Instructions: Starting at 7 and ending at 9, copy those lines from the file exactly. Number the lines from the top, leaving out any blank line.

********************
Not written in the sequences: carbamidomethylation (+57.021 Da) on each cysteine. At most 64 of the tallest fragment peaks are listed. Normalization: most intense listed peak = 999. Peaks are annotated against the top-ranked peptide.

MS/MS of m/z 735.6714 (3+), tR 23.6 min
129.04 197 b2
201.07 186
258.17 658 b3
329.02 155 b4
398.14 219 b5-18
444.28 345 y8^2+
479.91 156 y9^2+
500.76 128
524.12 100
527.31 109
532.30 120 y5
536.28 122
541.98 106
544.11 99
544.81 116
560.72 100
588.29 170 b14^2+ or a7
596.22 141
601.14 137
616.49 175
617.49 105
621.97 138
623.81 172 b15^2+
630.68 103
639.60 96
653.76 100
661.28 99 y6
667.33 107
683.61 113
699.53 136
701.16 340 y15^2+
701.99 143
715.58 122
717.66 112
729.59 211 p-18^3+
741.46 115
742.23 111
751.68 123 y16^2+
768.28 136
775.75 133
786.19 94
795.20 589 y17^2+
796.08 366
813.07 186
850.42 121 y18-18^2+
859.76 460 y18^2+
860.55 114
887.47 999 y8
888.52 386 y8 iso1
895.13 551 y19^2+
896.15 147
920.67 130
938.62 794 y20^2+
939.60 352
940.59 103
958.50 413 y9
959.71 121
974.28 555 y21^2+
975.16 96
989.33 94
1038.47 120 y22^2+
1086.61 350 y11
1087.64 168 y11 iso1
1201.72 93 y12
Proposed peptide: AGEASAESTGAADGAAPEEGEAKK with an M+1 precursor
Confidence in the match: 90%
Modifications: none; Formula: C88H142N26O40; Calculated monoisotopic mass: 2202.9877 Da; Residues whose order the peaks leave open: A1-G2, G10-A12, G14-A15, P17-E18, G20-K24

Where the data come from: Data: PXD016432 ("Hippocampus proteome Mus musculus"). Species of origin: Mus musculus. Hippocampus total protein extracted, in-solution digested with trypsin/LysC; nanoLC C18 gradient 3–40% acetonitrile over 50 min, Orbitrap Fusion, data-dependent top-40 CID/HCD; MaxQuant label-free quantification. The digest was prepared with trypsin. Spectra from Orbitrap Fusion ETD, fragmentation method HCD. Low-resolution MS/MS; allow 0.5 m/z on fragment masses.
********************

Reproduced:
398.14 219 b5-18
444.28 345 y8^2+
479.91 156 y9^2+